THE PLEADING EYES OF A DYING YOUTH, HIS face charred from being burnt inside a plastic bag; prisoners forced to walk barefoot over broken bottles; drug-addicted child soldiers eating the hearts of their victims. These are just some of the harrowing images of the last decade of conflict in West Africa.
It was hoped that such brutality would be consigned to history in May 2001, when the UN took steps to end the trade in `conflict diamonds', starving the rebel Revolutionary United Front (RUF) of its revenue flow and so helping to bring peace to Sierra Leone. Yet in Liberia conflict rumbles on, the government's Armed Terrorist Unit (ATU) continues to terrorise its people, and arms traders still find that business is booming. It seems that a different natural resource is funding the bloodshed. `Conflict timber' is the new currency of chaos in West Africa today.
In recent months Liberia has been devastated by escalating hostilities between the government and the rebel group Liberians United for the Return of Democracy (LURD). Forced conscription, looting, torture and rape have become daily, government backed realities. In February 2002 an alleged dissident collaborator told Amnesty International how his scrotum was hammered flat by a member of the ATU; and how a 14-year-old girl was held for six days by ATU members, "during which time all seven repeatedly gang-raped her".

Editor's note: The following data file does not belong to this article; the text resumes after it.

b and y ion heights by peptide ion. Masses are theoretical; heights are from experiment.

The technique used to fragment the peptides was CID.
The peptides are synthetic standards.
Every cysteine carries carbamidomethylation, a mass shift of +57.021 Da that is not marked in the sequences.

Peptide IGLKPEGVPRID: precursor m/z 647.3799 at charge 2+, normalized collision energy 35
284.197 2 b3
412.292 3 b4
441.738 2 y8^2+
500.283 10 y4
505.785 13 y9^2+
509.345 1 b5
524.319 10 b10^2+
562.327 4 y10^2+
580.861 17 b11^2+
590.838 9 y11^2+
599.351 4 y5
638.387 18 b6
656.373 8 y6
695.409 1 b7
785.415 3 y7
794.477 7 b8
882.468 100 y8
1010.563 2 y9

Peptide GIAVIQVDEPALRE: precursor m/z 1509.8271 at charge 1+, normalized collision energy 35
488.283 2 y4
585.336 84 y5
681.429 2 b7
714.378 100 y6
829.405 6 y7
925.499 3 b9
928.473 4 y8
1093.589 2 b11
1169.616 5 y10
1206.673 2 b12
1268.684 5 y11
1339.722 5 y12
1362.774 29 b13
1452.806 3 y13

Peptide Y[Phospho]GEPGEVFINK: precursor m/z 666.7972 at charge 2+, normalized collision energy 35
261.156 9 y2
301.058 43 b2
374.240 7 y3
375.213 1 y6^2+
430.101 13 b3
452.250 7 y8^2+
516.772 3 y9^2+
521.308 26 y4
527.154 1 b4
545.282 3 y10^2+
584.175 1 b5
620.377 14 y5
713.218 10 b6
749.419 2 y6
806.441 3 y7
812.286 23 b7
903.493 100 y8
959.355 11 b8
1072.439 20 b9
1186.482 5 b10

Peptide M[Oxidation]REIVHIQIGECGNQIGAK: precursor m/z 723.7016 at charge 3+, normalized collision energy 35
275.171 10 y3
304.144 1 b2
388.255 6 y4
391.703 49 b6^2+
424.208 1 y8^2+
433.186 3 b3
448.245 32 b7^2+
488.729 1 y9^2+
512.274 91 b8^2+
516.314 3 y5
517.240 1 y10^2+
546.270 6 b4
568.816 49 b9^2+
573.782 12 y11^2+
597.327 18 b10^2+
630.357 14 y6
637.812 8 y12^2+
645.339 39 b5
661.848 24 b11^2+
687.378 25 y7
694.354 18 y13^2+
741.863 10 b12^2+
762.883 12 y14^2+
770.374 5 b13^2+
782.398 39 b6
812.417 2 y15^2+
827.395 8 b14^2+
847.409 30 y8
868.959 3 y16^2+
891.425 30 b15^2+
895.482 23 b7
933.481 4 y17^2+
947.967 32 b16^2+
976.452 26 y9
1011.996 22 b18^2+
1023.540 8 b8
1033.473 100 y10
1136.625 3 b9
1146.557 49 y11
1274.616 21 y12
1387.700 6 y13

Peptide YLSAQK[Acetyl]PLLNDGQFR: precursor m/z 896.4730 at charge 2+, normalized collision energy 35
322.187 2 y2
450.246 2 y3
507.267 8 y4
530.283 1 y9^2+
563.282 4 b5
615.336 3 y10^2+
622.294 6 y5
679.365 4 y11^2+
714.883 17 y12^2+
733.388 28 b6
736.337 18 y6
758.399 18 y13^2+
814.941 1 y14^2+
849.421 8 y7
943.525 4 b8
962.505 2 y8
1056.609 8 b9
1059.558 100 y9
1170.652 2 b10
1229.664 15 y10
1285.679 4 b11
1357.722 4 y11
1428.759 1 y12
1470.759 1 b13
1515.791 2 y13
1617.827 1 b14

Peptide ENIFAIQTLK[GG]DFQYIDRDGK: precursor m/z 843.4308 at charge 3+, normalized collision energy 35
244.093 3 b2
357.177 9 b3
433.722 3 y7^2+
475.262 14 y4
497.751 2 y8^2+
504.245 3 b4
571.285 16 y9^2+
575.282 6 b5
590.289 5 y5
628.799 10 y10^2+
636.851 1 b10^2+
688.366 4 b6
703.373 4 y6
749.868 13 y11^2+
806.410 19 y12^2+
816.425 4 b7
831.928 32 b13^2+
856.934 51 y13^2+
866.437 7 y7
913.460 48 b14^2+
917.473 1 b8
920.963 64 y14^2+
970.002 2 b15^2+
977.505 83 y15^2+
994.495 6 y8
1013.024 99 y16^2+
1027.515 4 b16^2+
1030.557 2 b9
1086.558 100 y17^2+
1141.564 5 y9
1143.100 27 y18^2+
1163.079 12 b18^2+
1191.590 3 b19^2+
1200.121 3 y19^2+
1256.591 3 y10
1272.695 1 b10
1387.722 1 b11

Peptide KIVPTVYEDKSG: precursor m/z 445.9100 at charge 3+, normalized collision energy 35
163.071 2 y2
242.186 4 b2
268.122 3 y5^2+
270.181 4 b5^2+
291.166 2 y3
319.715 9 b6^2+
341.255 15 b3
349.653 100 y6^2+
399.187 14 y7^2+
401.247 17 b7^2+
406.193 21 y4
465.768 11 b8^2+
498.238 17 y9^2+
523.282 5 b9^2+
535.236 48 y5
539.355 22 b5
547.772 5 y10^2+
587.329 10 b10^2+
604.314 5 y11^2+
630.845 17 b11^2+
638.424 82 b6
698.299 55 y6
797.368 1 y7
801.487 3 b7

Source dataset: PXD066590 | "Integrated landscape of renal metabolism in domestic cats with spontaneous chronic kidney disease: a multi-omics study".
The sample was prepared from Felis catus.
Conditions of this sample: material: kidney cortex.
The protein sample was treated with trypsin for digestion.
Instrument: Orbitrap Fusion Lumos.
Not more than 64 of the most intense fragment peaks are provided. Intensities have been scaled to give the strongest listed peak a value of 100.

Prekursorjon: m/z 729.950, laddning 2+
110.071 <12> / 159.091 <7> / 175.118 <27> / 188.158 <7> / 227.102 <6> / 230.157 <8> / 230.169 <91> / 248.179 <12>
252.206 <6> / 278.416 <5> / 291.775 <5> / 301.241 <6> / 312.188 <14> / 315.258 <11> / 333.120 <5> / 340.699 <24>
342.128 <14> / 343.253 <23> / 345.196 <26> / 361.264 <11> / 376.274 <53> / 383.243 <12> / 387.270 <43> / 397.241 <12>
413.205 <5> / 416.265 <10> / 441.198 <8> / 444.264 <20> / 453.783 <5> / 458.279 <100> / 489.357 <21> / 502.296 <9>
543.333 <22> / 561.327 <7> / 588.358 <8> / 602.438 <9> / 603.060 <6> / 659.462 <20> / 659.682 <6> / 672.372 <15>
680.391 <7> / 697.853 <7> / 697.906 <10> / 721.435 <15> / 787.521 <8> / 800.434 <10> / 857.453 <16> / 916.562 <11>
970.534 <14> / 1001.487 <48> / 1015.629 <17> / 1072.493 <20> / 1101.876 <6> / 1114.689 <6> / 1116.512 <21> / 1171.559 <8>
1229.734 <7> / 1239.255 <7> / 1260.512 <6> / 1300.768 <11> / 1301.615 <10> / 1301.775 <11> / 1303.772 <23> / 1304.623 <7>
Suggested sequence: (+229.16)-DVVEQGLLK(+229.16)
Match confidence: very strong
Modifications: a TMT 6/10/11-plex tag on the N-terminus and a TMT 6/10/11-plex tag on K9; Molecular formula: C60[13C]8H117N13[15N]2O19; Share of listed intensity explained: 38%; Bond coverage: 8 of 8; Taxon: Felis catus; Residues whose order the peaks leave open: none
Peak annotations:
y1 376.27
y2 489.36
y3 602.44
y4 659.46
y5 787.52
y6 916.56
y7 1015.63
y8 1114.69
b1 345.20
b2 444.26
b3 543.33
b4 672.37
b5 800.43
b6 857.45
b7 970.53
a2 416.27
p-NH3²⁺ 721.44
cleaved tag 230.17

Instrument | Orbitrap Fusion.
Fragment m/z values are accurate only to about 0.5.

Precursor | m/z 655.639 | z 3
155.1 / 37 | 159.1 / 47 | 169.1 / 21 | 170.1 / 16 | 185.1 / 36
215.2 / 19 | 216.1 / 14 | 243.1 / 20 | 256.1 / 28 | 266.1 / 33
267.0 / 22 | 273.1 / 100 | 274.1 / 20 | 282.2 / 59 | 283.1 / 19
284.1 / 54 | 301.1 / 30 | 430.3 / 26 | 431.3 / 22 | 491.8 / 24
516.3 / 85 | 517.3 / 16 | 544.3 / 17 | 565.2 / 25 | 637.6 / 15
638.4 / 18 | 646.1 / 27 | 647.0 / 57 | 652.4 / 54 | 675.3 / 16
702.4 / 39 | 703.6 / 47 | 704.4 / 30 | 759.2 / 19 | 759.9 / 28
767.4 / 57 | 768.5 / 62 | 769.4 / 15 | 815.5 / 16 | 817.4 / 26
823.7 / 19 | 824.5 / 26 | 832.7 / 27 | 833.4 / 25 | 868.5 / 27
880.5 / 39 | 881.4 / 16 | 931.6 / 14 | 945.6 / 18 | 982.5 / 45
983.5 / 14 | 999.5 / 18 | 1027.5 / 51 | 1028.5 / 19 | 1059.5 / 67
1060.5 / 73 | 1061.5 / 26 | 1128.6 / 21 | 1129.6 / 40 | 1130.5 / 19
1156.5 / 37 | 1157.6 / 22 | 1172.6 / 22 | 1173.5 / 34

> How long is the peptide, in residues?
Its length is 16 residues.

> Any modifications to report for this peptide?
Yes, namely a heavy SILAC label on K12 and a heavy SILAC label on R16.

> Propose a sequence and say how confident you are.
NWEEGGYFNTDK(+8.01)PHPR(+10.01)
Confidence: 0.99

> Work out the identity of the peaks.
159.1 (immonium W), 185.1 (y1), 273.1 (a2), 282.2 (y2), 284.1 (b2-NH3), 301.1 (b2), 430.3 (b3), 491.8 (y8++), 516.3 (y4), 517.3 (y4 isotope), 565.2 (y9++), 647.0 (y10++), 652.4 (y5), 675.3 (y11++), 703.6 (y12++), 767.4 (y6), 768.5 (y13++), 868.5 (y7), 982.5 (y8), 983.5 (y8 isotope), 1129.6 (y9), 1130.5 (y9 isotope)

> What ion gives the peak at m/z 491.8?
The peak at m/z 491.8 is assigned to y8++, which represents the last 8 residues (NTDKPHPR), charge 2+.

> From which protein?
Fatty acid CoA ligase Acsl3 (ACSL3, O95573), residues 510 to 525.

Horrific as they are, such stories are far from exceptional, mere details on a canvas of suffering endured by the Liberian people, suffering that many believe is being paid for by the Liberian timber industry.
The evidence for this is compelling, so much so that, in December 2000 and October 2001, two separate UN panels of experts recommended a UN embargo on Liberian round log exports. Despite the backing of many member states, including the UK, these attempts to clean up the trade have been blocked by the world's largest importers of …